Let's be fair, it's basically just for the food that we attend weddings. Ask anybody to name five things about the last wedding they attended, and four would be items from the menu. The fifth might be names of the bride and groom. Even discussions taking place at a wedding are about the feast — from the hosts to the relatives, everybody takes food seriously. Cousins you didn't know existed will suddenly resurface in twos and threes to chomp on chaat like there is no tomorrow; mamajis and chachajis join forces to raid the snacks. Grandfathers and grandmothers will be seen heading to the tawa counter with a sprightly passion that is unprecedented, surprising and even a tad worrying, all at once. And, if you're not careful, may even lead to cancellation of the wedding altogether!
At least one particular wedding, taking place on 14 April in Uttar Pradesh, had to be called off after a fight broke out over — wait for it — how many rasgullas a guest should consume.
According to DNA, 25-year-old Shiv Kumar from Khutaha, Unnao, was supposed to marry a woman from the nearby village of Kurmapur. The groom's wedding party reached the venue after song and dance and were received by the bride's father and relatives. Dinner was served and the guests were asked to eat while the ceremony was going on.
But before they could do just that, a fight took place between Shiv Kumar's cousin Manoj and a close relative of the bride over rasgullas. Manoj, it appears, was a little too peckish. Or maybe he was just unusually fond of sweets. Or maybe he had to wait a long time, and wanted to compensate for the delay. Whatever it be, two rasgullas is what he wanted, and he would settle for nothing less. Except the bride's cousin was instructed to hand out only one per person, no matter how hungry/angry he be.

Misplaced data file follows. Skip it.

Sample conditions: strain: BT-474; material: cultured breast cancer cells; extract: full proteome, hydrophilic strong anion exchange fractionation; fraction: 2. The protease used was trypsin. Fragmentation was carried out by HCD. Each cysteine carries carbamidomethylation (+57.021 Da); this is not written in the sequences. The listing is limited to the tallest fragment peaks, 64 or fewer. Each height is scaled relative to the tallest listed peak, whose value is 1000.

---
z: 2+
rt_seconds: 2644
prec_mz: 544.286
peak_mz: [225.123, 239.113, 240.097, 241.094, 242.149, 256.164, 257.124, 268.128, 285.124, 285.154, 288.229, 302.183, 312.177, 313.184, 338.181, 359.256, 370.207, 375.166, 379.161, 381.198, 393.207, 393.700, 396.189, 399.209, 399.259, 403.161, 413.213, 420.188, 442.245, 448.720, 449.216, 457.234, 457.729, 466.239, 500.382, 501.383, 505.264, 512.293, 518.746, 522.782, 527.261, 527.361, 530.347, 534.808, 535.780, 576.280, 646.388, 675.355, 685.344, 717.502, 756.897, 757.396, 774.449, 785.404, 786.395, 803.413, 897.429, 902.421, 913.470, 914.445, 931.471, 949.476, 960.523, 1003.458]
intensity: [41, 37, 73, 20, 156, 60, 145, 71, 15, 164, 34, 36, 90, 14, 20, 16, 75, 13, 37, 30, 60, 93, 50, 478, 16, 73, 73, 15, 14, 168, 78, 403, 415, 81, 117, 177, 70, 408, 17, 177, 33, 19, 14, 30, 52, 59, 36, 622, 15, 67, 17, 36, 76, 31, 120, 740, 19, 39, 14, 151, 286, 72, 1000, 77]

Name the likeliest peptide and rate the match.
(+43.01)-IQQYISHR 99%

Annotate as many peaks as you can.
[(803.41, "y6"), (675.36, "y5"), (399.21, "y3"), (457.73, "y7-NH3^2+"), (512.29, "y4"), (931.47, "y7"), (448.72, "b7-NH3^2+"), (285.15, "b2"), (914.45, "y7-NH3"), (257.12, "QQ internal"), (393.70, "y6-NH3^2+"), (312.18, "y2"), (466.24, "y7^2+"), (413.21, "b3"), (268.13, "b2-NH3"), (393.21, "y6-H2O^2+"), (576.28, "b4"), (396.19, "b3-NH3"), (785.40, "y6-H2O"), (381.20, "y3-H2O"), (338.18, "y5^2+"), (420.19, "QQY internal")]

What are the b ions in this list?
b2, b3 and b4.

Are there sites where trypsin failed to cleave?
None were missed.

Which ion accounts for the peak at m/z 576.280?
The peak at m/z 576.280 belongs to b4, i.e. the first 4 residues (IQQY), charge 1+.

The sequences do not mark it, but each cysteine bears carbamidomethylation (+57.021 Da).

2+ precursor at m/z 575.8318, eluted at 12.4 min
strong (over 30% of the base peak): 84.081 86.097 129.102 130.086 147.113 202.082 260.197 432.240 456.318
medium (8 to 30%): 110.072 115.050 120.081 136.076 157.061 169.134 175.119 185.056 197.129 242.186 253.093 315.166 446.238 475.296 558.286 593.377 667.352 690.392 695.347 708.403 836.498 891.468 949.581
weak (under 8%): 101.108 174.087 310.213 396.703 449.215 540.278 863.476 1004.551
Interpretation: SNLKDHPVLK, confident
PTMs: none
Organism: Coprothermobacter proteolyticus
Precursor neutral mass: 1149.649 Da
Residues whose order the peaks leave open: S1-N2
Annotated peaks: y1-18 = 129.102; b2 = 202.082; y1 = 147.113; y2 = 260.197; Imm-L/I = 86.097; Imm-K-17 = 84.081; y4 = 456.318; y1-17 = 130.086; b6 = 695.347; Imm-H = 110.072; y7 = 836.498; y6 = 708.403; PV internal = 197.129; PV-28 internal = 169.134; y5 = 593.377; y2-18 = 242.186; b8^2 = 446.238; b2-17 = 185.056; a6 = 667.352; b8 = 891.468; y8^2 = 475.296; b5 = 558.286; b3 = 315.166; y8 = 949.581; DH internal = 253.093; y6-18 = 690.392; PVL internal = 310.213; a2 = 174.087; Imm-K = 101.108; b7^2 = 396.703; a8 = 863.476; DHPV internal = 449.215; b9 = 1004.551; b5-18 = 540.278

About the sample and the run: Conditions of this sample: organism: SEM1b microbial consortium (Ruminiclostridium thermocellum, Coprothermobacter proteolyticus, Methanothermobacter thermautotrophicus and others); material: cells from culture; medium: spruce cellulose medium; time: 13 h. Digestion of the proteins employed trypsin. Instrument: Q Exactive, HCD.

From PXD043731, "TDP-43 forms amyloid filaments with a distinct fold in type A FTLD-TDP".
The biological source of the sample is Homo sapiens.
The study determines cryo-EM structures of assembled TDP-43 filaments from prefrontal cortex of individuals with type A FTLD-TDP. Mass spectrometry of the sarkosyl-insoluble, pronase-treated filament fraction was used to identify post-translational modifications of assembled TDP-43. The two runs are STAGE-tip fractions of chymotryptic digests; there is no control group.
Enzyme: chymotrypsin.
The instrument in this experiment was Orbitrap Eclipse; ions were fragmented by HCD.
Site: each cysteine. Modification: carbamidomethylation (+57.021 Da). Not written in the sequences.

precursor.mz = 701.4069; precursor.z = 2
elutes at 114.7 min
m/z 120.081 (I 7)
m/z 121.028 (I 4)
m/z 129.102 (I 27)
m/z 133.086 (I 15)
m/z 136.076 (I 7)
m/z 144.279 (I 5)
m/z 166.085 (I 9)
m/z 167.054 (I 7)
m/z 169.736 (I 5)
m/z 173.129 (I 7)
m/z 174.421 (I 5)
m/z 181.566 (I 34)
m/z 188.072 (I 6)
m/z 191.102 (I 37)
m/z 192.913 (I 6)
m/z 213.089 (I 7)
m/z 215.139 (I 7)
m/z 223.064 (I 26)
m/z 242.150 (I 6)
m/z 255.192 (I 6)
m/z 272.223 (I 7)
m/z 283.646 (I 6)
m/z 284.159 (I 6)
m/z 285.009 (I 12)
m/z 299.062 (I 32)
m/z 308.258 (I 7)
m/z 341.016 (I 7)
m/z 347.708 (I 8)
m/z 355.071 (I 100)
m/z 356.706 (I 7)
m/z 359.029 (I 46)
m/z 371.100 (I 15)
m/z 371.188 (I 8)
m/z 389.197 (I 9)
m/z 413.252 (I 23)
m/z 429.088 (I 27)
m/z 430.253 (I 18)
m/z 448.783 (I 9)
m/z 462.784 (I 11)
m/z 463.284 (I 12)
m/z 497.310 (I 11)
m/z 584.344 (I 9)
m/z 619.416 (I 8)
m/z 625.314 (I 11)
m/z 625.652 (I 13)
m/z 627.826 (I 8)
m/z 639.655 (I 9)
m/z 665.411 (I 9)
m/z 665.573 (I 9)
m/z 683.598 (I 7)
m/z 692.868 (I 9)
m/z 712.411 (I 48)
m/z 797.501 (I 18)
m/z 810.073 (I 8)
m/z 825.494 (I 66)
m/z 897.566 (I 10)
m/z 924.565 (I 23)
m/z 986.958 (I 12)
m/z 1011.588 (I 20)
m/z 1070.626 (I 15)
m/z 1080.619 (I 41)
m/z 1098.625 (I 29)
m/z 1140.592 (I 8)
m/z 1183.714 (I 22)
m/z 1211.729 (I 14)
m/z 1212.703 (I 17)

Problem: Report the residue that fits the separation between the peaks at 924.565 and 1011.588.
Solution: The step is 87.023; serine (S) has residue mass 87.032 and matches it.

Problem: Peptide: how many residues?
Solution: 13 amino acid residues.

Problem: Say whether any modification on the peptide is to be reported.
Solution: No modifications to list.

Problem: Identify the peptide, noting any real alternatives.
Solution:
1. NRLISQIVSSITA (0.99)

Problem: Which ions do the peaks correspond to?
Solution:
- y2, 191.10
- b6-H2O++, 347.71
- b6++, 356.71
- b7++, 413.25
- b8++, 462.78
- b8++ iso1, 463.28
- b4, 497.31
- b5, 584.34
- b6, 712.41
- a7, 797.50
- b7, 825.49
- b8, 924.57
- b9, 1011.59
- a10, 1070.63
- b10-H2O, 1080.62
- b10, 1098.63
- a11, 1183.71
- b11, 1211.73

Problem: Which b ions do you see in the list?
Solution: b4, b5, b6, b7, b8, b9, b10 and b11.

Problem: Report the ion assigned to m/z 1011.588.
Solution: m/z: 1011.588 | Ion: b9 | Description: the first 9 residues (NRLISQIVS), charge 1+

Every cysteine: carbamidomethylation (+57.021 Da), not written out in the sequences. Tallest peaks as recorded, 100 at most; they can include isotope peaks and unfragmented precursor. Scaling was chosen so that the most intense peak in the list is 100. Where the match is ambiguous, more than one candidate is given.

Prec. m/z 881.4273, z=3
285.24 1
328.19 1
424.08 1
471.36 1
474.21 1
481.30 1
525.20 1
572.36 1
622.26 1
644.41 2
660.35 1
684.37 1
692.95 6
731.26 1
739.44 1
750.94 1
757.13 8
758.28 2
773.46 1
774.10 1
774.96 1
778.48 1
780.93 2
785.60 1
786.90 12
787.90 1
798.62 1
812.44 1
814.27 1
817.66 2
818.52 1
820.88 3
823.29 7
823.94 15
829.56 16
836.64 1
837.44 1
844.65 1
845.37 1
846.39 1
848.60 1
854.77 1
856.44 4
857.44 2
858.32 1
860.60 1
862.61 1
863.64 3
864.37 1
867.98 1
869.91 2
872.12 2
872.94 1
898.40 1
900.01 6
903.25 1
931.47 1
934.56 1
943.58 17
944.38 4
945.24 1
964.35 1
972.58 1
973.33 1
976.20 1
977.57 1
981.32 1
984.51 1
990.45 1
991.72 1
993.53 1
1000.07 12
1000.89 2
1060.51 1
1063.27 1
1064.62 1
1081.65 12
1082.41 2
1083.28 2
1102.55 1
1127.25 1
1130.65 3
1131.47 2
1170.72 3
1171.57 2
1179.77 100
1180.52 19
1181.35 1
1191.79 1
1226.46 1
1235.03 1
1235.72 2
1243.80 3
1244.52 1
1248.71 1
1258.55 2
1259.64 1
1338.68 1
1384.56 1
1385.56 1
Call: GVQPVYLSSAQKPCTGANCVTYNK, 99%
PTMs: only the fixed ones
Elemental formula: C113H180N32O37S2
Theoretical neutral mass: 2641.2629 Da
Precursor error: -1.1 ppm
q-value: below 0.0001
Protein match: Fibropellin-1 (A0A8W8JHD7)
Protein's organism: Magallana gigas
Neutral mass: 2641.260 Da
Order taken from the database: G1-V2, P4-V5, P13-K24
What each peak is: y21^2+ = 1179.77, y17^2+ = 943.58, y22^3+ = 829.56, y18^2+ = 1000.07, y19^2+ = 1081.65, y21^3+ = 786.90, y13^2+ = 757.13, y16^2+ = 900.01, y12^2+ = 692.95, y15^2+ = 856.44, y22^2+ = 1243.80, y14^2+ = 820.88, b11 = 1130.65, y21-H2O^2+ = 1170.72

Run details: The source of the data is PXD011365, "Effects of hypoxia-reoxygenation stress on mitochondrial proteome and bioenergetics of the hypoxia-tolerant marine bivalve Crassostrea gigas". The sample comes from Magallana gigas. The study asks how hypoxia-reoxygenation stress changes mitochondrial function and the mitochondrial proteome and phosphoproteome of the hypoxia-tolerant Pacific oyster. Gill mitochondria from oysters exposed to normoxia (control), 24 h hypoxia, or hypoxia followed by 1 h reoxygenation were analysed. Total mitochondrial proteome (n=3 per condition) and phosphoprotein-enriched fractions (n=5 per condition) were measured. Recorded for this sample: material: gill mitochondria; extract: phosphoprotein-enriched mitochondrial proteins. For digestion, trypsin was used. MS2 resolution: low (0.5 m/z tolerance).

As it often happens in such situations, a fight ensued, and Kumar's family members joined in and they gave the bride's uncouth cousin a sound thrashing for knowing how to count.
"...Food bowls and serving spoons were used to hit one another. Instead of serving rasgullas, paneer, vegetables, rotis, rice and other food items on their plates, the baratis threw them on janatis (members of the bride's side)," reported DNA.
As for Manoj, Kumar and the rest of the family, they refused be pacified by the bride's father, instead thrashing him as well.
Before things could escalate, the police were called and both sides were counselled by the panchayat, who is likely to have said nice things about the importance of non-violence and the easy availability of rasgullas in the open market. But it came too late. The bride decided she was having none of it. A family that won't respect the sanctity of rationing wasn't one she wanted to be married into, clearly. She said she wanted neither the food nor the groom, saying the way her father was treated by the groom's family was a bridge too far. According to Amar Ujala, the bride's father even complained that the groom's family made dowry demands for a car. However, neither party filed any official complaint.
This isn't the first time that weddings have been called off over food. As mentioned earlier, food is no laughing matter. According to The Hindu, a wedding was called off in 2014 when the groom's family didn't eat the 30 kilos of chicken biriyani that had been sent to them by the bride's family. The groom's side was expecting mutton biriyani, it appears. And in April this year, the groom's side kicked up a fuss when 30 of their guests went without dinner during a pre-wedding reception in Bengaluru; the wedding was — needless to say — called off.
Published Date: Apr 18, 2017 14:10 PM | Updated Date: Apr 18, 2017 14:14 PM